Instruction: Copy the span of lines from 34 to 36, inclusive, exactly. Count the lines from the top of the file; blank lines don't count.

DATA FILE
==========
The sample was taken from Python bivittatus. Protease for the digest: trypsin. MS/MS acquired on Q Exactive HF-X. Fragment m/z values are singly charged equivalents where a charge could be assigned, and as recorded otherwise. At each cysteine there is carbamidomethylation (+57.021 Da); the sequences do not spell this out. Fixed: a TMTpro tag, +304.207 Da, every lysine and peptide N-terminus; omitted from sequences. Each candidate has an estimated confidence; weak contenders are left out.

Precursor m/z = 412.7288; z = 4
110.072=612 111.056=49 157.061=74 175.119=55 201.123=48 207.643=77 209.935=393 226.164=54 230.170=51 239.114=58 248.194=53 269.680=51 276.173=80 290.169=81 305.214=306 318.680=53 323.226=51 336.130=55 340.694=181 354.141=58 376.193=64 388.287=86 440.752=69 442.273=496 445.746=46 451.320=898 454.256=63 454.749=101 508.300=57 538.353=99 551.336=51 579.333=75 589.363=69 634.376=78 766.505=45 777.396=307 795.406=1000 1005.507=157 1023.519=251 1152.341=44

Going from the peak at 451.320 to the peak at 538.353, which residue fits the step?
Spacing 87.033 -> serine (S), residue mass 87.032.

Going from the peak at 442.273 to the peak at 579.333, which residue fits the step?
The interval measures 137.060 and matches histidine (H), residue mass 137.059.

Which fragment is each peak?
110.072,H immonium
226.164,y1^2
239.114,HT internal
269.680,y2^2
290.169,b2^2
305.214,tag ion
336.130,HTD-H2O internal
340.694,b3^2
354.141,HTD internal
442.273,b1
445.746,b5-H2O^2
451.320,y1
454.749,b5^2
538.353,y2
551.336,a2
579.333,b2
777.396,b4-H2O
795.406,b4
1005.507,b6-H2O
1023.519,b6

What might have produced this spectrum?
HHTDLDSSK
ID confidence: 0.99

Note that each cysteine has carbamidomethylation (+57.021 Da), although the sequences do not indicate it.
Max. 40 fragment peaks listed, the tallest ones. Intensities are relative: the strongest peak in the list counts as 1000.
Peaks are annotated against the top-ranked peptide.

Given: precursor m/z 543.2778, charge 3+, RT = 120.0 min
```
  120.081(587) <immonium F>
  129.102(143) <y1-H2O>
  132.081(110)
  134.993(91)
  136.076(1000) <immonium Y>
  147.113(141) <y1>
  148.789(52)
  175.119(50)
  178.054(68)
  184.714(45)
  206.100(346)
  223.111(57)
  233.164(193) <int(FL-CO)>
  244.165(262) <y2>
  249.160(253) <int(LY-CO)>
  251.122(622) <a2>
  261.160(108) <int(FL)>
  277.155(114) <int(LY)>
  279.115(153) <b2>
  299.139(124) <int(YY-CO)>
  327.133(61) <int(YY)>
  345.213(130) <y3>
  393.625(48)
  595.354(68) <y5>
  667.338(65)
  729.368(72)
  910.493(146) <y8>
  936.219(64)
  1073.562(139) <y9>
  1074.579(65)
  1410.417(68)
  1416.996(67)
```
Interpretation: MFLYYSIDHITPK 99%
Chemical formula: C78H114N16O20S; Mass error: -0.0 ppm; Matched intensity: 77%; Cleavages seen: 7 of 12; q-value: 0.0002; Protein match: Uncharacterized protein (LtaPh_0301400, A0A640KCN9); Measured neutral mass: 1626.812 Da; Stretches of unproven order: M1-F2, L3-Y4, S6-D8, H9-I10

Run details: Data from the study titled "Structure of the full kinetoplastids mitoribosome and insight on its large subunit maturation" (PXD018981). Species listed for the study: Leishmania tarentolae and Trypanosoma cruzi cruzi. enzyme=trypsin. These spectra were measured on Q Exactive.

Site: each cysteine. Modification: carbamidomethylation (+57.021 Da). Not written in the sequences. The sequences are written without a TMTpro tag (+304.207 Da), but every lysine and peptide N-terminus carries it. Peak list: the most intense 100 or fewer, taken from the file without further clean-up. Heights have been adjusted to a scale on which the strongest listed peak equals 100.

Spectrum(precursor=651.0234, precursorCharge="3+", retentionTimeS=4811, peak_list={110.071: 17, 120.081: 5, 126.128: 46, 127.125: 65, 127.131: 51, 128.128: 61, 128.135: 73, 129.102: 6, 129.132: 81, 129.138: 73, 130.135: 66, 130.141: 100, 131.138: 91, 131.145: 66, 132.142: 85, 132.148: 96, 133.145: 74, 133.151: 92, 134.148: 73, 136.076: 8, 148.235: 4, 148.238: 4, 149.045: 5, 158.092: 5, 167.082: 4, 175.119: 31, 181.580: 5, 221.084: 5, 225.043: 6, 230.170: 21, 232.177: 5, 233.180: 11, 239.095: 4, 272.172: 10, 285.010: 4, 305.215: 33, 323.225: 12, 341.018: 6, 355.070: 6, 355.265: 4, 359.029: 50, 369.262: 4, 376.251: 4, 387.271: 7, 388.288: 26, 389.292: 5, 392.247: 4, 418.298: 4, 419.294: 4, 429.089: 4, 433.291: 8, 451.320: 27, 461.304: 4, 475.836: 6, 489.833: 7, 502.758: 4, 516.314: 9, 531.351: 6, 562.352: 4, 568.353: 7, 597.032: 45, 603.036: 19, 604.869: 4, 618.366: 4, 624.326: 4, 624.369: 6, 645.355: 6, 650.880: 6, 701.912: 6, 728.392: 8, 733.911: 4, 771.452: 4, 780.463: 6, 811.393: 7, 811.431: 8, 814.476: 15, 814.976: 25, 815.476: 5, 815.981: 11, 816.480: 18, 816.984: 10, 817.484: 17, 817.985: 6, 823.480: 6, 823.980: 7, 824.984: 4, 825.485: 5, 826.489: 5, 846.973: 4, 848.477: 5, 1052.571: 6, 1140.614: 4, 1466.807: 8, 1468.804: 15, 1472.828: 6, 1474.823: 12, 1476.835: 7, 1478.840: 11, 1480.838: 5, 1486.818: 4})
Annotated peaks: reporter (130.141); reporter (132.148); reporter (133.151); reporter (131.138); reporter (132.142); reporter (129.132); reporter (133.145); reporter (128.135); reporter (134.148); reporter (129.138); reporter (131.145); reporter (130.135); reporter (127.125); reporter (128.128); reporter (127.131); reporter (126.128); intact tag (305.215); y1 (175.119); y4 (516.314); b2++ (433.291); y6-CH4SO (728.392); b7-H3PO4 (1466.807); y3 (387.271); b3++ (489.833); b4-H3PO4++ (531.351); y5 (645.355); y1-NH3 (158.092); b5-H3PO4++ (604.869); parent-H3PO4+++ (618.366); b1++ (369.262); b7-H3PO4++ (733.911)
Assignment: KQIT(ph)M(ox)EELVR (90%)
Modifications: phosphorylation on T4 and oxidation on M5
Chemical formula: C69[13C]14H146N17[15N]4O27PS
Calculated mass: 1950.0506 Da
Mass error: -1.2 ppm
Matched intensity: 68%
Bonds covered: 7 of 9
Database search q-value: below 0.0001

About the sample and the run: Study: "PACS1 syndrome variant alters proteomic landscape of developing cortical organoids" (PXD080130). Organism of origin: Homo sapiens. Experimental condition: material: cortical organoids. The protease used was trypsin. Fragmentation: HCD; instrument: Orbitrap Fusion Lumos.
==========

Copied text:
Peaks are annotated against the top-ranked peptide.

Given: precursor m/z 543.2778, charge 3+, RT = 120.0 min
```